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[249] A Visitation of Spirits – Randall Kenan

It was then that he would realize that he was different and vulnerable and that the simple joy of being in love and expressing it with straightforward passion was denied him, and he would retreat into an indigo funk. [153]

Horace Cross is smart and nerdy; but the 16-year-old is tired of his suffocating life. He wants to spend the rest of his appointed time on earth not as a torture human being but as a bird. Through the practice of sorcery he summons a demon that will spirit him away from his family and achieve metamorphosis. In a night of horror and transformation, unexpected demons tear him away from his soul. Instead of turning him into a bird, the demons make him to be a ghost and situate him back to the stations of his life: the church dominated by his aunts and grandfather, and in which his elder cousin Thomas Malachi Greene has become a preacher, the school where he discovers knowledge and wisdom, the forbidden pleasures of sex, and all his past dreams that have hellishly turned into reality.

[Horace] had been created by this society. He was a son of the community, more than most. His season for existing, it would seem, was for the salvation of his people. But he was flawed as far as the community was concerned. First, he loved men; a simple, normal deviation, but a deviation this community would never accept. And second, he didn’t quite know who he was. [188]

The root of his suffering is sexuality: homosexuality and cultural homophobia. In school he befriends with a sissy boy whom he later jilts fir a group of well-to-do white jocks in an effort to dismantle his bookish image and assimilate. Against his conservative and religious background of his family, Horace’s existence is a continual battle between repression and desire. A professional male black actor is what convinces Horace that his mind has lied to his heart.

He suspected that his family might object to his action. But he had no idea they would pronounce treason and declare war. From top to bottom, uniformly, they condemned him. It was not the piercing of his ear, it was what it represented, they said . . . Then white boys done took a hold of your mind . . . Shames me to see you come to this. [238-9]

In a style that is literary and volatile, reminiscent of Toni Morrison and James Baldwin, A Visitation of Spirits is interwoven with memory that fits past events into a matrix of the present. Whether or not Horace is truly possessed by demons that he invites, he is possessed by his own sexuality, and to control and suppress that desire he is rendered hallucinated (or schizophrenic). Shares the same struggle but from a different root is Reverend James Greene, who lives the tradition and expectation that Horace feels he has betrayed. James Greene is the norm by which Horace Cross is raised; but in fulfilling the hopes of family, choked and haunted by the ghost of his unfaithful wife, he is also denied of his promise. That the norms cannot provide an answer to Horace makes it all the more ironic for demons to deliver a way of life that is not condoned.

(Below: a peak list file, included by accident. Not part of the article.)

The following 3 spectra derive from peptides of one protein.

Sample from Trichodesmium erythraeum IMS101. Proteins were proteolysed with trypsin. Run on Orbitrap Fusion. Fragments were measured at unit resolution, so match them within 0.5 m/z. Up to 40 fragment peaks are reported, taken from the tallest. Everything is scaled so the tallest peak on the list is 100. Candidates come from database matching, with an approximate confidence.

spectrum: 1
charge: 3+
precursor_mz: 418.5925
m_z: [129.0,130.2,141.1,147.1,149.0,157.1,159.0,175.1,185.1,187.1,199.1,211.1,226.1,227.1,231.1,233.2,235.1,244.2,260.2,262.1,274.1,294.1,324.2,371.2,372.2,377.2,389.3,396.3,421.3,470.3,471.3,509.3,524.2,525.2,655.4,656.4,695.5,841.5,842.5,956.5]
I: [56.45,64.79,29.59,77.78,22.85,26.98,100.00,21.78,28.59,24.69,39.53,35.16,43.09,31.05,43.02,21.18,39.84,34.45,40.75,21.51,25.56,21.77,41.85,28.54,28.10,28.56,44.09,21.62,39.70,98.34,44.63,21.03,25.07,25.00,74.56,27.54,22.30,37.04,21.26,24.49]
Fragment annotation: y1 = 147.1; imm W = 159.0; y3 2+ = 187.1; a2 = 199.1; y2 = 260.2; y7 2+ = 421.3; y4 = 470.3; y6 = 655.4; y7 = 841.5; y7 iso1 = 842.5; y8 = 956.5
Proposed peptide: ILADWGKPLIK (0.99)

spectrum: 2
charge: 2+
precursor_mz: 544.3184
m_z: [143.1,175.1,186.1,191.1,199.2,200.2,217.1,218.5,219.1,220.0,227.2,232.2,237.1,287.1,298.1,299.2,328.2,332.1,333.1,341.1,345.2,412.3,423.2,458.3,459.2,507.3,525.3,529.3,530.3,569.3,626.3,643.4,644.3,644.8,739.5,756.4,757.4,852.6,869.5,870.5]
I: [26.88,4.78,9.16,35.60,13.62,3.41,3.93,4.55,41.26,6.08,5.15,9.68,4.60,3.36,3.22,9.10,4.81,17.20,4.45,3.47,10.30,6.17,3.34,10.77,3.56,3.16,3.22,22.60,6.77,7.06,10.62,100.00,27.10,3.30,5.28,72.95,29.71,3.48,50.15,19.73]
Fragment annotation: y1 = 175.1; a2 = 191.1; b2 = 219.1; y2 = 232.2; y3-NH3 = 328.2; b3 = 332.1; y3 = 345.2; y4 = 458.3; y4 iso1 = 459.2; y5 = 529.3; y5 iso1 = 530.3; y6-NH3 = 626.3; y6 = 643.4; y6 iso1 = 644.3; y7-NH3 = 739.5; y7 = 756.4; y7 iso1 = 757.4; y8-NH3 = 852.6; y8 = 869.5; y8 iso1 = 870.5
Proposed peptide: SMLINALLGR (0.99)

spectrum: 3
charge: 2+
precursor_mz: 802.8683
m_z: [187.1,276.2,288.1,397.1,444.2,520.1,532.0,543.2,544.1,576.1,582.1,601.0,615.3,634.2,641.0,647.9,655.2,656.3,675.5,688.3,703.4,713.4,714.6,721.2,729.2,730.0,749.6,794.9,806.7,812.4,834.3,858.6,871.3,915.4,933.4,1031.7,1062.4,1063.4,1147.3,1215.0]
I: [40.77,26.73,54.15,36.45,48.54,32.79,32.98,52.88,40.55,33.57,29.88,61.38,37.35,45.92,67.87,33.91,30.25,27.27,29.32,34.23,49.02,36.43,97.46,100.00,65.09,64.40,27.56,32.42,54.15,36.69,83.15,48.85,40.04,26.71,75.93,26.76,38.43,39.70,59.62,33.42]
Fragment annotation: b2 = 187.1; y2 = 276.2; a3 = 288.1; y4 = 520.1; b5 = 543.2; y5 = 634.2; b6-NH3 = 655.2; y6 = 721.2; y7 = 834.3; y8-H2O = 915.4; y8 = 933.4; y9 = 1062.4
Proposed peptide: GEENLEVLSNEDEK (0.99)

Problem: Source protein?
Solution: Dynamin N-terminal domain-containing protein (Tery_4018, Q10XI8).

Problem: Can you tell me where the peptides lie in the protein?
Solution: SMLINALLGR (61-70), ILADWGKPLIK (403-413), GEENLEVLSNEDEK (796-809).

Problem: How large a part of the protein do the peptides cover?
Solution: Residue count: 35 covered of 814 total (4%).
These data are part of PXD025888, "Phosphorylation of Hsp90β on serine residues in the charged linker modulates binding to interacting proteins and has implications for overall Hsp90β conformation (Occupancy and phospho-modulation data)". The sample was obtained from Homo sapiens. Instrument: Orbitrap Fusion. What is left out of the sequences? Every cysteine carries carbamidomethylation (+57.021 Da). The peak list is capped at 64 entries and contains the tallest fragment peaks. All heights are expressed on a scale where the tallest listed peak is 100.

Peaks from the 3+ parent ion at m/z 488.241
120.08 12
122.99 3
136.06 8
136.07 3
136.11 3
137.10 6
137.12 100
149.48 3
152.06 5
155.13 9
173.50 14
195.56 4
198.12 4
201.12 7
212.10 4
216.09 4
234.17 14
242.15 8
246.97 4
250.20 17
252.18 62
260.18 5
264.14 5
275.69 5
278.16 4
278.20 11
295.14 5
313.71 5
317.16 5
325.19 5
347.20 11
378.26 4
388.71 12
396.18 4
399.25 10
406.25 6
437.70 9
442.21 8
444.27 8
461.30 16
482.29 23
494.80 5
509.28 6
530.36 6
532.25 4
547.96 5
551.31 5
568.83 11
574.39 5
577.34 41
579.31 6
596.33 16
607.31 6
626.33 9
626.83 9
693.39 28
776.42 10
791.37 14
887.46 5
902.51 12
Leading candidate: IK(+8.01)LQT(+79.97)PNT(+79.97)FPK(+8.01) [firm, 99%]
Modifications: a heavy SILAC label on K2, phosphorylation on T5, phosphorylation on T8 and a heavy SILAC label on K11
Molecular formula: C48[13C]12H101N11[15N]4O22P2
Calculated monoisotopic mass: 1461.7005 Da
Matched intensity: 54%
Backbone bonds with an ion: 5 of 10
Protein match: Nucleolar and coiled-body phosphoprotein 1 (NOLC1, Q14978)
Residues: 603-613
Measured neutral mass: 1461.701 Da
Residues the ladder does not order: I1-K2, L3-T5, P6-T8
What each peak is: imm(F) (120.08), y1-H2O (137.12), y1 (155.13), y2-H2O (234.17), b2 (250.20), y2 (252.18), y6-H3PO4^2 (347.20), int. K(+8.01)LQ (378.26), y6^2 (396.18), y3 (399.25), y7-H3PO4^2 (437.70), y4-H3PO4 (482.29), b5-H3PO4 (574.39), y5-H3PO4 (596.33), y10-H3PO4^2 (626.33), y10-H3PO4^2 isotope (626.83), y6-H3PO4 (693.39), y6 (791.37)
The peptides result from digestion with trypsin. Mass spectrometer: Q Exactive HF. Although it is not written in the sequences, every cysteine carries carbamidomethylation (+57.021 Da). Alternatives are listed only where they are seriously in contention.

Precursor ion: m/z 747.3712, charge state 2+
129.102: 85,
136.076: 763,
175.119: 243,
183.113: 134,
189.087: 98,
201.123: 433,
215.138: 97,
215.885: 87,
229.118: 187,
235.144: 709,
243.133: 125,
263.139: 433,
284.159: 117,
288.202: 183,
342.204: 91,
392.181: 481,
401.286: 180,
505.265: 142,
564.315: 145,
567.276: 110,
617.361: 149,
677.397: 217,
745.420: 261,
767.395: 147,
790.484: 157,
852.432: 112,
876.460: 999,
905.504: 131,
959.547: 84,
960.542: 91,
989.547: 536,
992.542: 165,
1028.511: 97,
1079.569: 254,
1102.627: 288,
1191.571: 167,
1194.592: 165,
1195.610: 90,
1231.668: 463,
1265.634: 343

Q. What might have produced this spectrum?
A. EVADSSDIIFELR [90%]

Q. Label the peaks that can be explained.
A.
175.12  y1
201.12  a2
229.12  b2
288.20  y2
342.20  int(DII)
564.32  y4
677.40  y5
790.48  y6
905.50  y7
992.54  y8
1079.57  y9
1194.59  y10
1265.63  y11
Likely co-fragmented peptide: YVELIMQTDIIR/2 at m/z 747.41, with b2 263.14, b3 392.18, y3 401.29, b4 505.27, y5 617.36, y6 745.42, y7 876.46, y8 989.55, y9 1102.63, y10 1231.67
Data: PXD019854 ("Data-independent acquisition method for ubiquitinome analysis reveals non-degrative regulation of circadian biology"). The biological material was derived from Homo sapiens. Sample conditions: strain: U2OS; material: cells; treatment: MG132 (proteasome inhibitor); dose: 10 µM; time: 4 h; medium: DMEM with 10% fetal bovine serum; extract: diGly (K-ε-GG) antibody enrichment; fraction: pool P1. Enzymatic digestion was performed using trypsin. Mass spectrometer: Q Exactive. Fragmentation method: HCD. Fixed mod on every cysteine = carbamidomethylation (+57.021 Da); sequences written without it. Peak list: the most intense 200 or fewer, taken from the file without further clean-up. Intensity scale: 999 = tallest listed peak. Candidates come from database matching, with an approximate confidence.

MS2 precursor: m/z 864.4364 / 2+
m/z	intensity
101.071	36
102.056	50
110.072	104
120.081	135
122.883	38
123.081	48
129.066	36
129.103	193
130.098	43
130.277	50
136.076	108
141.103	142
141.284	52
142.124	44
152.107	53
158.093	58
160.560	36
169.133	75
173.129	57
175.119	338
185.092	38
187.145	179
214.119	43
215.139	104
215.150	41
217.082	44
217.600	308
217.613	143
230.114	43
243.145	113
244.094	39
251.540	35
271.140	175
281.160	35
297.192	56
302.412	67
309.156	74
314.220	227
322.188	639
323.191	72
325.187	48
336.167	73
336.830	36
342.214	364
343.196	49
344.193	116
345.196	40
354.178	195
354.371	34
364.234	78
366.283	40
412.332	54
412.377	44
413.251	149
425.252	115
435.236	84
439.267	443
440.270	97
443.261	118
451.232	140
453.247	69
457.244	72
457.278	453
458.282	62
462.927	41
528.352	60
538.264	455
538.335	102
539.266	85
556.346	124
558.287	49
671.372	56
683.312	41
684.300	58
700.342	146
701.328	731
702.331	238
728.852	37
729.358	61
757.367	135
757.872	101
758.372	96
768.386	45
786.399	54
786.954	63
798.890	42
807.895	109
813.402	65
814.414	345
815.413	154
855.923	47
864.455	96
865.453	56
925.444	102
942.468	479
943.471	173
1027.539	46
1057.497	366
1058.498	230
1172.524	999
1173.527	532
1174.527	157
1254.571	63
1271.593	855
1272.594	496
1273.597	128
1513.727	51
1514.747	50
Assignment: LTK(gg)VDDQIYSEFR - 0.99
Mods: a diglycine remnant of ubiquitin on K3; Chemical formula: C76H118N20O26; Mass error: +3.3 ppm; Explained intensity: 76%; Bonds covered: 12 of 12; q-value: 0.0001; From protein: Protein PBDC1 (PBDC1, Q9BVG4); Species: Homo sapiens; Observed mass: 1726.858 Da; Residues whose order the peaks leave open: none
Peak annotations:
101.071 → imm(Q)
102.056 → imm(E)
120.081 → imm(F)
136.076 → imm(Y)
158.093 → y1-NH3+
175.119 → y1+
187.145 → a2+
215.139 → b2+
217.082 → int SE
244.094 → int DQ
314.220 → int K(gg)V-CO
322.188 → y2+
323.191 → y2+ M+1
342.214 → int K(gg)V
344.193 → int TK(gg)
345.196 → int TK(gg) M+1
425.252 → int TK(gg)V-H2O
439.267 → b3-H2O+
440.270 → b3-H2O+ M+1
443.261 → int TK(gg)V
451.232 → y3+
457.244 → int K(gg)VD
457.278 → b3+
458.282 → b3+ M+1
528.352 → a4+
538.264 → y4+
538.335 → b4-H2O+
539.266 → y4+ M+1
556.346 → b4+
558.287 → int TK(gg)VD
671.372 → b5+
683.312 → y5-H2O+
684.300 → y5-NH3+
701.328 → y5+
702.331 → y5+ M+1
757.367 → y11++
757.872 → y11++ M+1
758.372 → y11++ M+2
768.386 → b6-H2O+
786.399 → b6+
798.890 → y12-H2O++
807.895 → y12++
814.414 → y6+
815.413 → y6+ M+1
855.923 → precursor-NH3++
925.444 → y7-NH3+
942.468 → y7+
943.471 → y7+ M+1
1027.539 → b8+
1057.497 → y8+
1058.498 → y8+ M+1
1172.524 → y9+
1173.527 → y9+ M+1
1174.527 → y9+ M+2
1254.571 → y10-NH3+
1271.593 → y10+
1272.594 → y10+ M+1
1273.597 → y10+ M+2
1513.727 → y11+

257 pp. [Read/Skim/Toss]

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10 Responses

  1. You have done a wonderful job of summarizing this one. I find it heartbreaking to hear about this poor guy’s suffering…it is just not right. Even though it is fiction, you know this story is coming from a very specific place in the author’s heart.

    • When I first heard about this book, it reminds me of The Lovely Bones, which, compared to Kenan, is more spare. It is so much more repressed because of homophobia and cultural resistance.

  2. I’ve never heard of this one, but think it sounds fascinating. And of course, the comparison to Toni Morrison intrigues me! This sounds like a complex and emotional novel, and is one that I’d definitely be interested in reading in the future.

  3. Great review because you evoked feelings from me for this poor boy! I hate to imagine any poor soul suffering because of how he feels or who he is.
    Sounds like an intriguing but quite emotional read.

  4. Really a good review, Matthew. I would also suggest Kenan’s “Let the Dead Bury the Dead”, a collection of short stories. Actually, anything he has written–a great writer!

    • Thanks for pointing this book to my direction. I can see Toni Morrison in Randall Kenan and vice versa. It’s very dense reading with folklore incorporated into the narrative of the stories. I’m sure this book is not the last of Kenan that I will read.

  5. You certainly make me want to read this book. On the other hand the wide-ranging and insightful nature of your review almost makes me think I have read it!
    Still, I will get hold of it and enjoy it in full, encouraged by the Toni Morrison allusion and my own delight in the magic realsitic edge to such writing,
    w

  6. […] book wouldn’t you have read without someone’s specific recommendation? A Visitation of Spirits by Randall Kenan, Fixer Chao by Han Ong, The Jane Austen Book Club by Karen Joy Fowler, The 19th […]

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